Olive Kitteridge embodies Strout’s ambivalence. We’re not invited to identify with her, or to imagine that she’s a stand-in for the author. Olive has never escaped from Crosby, nor has she ever tried; for all that she sometimes rages against it, and despite her sense of herself as an awkward misfit, she is wholly and stubbornly made of the rugged, lovely, limiting piece of New England where she was born. The narration moves in and out of Olive’s perceptions and her language. When, late in Olive Kitteridge, she visits her son, Christopher, in New York, we’re meant to imagine ourselves inside her wary suspicion of the city and of Christopher’s second wife and family; at the same time, we comprehend, with all Strout’s sophisticated distance, that Olive’s suspicion is self-defeating. It’s a result of her anxiety and fatalism, her tendency to punish herself. After an outing to have ice cream with her grandchildren, she can’t bear the fact that her son didn’t tell her she’d spilled butterscotch sauce on her blouse; she feels old and foolish. Her rage often reflects physical unease, a sense of her bodily self being exposed and humiliated – at Christopher’s wedding to his first wife, for instance, she overheard her new daughter-in-law laughing at the homemade dress she was so proud of. The scene she makes over the butterscotch sauce, demanding to go home early, seems unjust and crazy. ‘“Mom,” Christopher says, in the new jargon he has learned in the city, “I’m not going to take responsibility for the extreme capriciousness of your moods. If something happened to upset you, you should tell me. That way we can talk.”’ Olive can only answer: ‘“You’ve never talked your whole damn life. Why are you starting now?” It was the therapist, she realised suddenly. Of course.’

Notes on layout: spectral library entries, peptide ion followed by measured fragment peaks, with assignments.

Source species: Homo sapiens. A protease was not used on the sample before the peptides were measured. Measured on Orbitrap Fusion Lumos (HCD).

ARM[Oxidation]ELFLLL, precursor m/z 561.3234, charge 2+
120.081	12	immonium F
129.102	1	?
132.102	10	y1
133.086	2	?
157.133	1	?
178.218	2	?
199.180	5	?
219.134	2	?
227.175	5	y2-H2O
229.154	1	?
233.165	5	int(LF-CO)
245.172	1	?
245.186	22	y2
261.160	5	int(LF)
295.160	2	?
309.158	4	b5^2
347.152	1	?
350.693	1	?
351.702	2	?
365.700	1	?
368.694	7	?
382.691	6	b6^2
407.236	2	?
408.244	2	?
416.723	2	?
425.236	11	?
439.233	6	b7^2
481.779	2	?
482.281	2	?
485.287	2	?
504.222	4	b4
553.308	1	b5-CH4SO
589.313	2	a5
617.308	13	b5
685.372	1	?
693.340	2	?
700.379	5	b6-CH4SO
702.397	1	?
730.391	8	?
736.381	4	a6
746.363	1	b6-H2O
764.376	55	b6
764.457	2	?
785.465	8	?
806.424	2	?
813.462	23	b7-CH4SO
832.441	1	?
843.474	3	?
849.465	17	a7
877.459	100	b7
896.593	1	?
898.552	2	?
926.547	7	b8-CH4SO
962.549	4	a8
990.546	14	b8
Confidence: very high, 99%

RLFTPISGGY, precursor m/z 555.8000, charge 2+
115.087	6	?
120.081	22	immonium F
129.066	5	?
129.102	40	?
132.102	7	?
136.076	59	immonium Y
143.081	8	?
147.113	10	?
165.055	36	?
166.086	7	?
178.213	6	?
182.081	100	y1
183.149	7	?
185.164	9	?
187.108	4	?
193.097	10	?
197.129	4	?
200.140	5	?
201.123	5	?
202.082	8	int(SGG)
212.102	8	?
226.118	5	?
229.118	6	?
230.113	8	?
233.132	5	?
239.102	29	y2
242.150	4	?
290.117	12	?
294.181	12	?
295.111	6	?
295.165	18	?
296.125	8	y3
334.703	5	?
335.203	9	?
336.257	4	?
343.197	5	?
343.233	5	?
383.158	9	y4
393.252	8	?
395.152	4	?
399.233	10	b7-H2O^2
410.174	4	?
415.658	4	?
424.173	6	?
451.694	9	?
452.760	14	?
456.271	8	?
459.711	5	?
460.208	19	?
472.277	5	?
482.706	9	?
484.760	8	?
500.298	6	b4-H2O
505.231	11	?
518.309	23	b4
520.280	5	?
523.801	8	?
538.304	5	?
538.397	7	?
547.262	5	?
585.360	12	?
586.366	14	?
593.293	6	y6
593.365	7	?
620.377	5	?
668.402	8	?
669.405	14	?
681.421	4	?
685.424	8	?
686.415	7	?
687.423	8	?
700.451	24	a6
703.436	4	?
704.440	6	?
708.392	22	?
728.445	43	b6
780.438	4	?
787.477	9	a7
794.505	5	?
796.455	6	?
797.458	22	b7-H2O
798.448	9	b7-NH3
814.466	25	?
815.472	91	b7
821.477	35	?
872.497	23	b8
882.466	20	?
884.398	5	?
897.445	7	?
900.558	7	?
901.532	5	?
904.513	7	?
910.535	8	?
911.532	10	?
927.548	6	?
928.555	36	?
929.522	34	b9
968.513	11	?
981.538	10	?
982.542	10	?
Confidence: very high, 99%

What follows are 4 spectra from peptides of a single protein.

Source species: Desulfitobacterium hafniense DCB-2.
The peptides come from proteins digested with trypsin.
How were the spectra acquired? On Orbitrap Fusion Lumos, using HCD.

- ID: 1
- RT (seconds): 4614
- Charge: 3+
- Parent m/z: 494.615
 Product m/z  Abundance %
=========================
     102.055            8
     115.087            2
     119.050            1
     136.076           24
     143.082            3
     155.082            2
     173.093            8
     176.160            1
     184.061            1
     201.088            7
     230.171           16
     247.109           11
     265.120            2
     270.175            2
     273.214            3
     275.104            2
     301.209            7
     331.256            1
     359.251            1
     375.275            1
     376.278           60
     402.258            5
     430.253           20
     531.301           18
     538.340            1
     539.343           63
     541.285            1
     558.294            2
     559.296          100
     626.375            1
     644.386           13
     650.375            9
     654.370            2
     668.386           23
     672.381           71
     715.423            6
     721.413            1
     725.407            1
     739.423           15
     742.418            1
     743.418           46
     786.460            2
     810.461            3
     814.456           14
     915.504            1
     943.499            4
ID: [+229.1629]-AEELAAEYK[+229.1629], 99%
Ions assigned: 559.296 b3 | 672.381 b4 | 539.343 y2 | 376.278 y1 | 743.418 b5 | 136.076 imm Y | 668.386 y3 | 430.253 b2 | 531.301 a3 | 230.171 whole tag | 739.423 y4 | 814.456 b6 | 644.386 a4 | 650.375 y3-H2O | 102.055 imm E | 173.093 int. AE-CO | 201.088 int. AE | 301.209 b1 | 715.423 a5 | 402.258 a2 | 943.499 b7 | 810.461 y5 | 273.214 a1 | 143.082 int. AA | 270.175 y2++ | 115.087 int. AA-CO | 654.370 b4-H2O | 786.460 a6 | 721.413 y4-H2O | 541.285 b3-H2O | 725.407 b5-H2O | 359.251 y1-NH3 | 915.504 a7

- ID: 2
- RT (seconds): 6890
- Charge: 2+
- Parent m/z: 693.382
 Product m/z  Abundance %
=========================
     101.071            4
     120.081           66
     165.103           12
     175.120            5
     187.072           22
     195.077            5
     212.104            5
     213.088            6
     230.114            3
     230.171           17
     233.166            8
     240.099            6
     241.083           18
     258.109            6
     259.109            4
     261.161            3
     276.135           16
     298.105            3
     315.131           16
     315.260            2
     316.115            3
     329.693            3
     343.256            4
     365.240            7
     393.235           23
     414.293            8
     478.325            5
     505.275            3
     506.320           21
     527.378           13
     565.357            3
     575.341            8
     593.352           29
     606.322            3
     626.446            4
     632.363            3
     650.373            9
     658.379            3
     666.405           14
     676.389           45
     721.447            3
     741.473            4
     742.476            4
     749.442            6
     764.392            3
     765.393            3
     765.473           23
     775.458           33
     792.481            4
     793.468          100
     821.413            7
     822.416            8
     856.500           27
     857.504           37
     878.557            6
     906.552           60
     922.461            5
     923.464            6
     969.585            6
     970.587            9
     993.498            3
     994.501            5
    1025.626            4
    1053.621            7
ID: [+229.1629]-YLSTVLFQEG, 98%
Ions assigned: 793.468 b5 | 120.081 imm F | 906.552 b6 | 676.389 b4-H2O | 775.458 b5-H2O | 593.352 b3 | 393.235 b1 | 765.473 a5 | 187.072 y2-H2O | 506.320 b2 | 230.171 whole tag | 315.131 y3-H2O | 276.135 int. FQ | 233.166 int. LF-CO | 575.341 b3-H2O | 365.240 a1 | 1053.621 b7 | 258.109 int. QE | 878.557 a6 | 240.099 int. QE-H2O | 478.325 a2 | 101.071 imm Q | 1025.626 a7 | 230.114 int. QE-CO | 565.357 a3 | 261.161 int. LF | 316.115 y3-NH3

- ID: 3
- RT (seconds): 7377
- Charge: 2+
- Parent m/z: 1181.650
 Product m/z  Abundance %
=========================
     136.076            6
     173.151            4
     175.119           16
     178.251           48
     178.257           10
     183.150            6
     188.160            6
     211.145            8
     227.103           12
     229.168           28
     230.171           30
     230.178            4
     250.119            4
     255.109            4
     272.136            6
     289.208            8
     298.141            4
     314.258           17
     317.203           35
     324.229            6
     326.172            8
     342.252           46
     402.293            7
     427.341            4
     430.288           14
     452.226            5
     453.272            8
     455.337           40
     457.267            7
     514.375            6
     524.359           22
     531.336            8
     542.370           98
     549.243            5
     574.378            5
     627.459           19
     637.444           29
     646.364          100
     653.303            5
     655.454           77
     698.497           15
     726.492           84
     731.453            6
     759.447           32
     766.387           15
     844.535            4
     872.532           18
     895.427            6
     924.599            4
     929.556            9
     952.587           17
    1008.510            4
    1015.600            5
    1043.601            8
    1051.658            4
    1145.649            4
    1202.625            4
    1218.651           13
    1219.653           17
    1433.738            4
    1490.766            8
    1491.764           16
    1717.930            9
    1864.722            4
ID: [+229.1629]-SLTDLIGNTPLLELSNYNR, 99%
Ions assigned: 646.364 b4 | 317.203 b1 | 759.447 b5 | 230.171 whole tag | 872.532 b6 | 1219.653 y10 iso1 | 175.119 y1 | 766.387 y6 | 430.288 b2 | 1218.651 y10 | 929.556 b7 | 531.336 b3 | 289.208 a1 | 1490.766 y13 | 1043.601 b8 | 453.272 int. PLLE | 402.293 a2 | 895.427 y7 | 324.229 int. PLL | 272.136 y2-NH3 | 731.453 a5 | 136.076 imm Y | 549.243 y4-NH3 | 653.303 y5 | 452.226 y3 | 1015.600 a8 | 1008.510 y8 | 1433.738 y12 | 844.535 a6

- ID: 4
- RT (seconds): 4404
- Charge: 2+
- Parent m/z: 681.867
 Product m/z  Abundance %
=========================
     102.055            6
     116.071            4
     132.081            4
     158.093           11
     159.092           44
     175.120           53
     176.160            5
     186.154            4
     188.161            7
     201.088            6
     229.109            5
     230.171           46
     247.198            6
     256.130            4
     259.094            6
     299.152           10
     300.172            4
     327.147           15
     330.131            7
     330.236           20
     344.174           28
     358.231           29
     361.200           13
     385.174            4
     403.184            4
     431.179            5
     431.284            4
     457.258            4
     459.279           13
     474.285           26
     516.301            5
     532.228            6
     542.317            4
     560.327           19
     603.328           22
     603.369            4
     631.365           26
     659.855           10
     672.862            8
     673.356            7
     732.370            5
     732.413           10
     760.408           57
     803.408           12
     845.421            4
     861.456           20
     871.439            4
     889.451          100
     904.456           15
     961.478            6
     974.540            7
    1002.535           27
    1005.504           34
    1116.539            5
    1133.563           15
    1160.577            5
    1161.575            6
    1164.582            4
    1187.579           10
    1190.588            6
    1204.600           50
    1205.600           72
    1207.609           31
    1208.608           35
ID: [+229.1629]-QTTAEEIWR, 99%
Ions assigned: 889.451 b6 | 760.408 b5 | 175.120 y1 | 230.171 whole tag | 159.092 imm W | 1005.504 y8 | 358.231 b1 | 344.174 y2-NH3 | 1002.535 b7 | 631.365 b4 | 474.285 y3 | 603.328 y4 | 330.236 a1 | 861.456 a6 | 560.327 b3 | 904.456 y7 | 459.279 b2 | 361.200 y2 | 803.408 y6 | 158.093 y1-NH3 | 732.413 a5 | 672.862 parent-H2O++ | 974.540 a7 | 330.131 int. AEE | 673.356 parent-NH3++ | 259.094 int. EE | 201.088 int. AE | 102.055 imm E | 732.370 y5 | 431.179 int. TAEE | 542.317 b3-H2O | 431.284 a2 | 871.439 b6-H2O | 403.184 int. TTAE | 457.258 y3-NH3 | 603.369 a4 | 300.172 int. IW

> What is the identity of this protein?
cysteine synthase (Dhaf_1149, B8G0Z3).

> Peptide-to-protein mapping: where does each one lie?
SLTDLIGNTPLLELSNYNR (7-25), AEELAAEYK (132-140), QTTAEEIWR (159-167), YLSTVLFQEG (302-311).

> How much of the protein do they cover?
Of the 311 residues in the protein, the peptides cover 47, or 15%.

Olive can be impossible, explosive and cruel. She uses her intelligence and her scepticism to hurt her gentle husband Henry, the evasive Christopher and anyone else who crosses her. There are times, in Olive Kitteridge, when she treats Henry with a verbal violence bordering on abuse. ‘You, Mr Head Deacon Claptrap Nice Guy,’ she calls him. When she’s raging Olive always knows the right knife to twist; she can read character with penetration and she’s sometimes right, or at least half-right, in what she says; but she doesn’t know how to express herself without scorching, or how to show affection or, indeed, how to accept it. In Olive Kitteridge, she and Henry are taken hostage when small-time crooks raid the local hospital for drugs. One of the nurses held alongside them is saying Hail Marys, and Olive can’t help rapping out: ‘God, will you shut up with that crap.’ When Henry remonstrates, Olive erupts in a rant about Henry’s mother and her religion, nearly getting them both shot. Again, part of her agony in this scene derives from her physical exposure, ageing and overweight, unable – her hands tied with duct tape – to adjust the blue hospital gown gaping over her nakedness: ‘she seemed to be one moist, furious sack of horror.’ The boy holding them hostage can’t stand it either. He puts down his gun and reties Olive’s gown, ashamed for her.